Horseshoe Case


For want of a nail the shoe was lost.
For want of a shoe the horse was lost.
For want of a horse the rider was lost.
For want of a rider the battle was lost.
For want of a battle the kingdom was lost.
And all for the want of a horseshoe nail.

A rhyme that dates back centuries. Today we understand it as a proverb – neglecting the small details of a project can lead to its failure.

WW2 horseshoe case with sword frog

WW2 horseshoe case with sword frog

WW2 horseshoe case with sword frog

WW2 horseshoe case with sword frog

However, in the not-so-distant past the saying could be taken much more literally. The army regularly used horses right up until the end of the second world war. The spare horseshoe case shown on the left was a standard piece of equipment.
It is made of good quality tan leather and it would have been attached to the saddle. On its outside there is a leather loop or sword frog. Inside there is the pocket for the horseshoe and a small section for spare nails.
Neither of these compartments appears to have been used. The small pocket is stamped “Cliff.Walsall 1940″ with an ordnance mark. Under the flap it is stamped again “60″ with another ordnance mark.
WW2 horseshoe case with sword frog
I am woefully ignorant about cavalry equipment, there are many people who are very knowledgeable about the subject . The Society of the Military Horse is a good place to find out more.

The regulations governing the design of these cases changed over time. Variations in how the case closed, the presence or absence of the sword frog, how the case attached to the saddle – all these things can tell us about the date of the case. The horseshoe case shown below is an earlier example, probably dating from the beginning of the twentieth century.

1901 horseshoe case with sword frog

The spare horseshoe case was only one very small piece of equipment carried by mounted troops. Their saddles were specially designed with extensions behind the seat (fans) and in front (burrs) they had many loops and D rings.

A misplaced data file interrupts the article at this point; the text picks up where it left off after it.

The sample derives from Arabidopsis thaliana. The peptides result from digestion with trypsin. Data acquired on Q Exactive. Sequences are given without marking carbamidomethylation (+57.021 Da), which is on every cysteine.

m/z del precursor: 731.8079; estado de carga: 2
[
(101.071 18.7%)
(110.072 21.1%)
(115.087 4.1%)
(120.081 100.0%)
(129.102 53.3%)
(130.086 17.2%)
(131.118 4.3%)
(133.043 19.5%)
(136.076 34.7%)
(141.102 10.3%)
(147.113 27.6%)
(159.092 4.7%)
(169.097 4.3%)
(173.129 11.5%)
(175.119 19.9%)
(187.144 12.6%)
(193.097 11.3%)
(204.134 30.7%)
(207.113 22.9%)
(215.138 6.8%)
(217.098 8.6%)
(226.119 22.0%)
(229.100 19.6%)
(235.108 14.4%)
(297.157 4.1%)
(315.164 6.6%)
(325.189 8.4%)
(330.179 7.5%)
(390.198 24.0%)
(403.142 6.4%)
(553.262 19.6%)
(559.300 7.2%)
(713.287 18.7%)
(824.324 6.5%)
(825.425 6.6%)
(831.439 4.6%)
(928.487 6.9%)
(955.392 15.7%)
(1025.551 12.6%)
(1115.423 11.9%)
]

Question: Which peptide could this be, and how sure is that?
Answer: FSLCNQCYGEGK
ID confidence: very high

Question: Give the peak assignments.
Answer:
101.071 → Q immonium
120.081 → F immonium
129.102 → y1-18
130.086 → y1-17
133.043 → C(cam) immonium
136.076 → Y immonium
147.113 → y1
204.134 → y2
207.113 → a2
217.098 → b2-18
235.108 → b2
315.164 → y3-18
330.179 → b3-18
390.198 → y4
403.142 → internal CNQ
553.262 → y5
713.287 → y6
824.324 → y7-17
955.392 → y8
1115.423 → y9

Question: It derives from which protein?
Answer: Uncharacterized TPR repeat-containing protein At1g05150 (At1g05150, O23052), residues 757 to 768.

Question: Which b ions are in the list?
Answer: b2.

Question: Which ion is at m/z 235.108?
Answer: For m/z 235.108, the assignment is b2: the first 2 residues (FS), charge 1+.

I will try to find some images to illustrate this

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2 Responses to Horseshoe Case

  1. John Morgan says:

    This is an officer’s horseshoe case with frog for sword scabbard sewn on…MKIII confirmed in 1903 by LoC 11594.
    The sword frog attachment for officers was first introduced in August 1902…MKII…LoC 11336. This was a conversion of the MKI case by sewing on a frog.
    The MKI case without frog would not have had the horizontak steadying strap. MKII has a steadying strap as does the MKIII. Both MKI and MKII had a single strap and buckle for securing to the saddle.
    MKIII differed from MKII in having 2 straps and buckles for attaching to the saddle dees. Necessary for attaching to the MKIV saddle with the pair od dees each side.

  2. admin says:

    Thank you John,
    That’s probably the clearest explanation of the differences between case designs that I’ve read. Now I just have to remember it….
    Many thanks again,
    Anna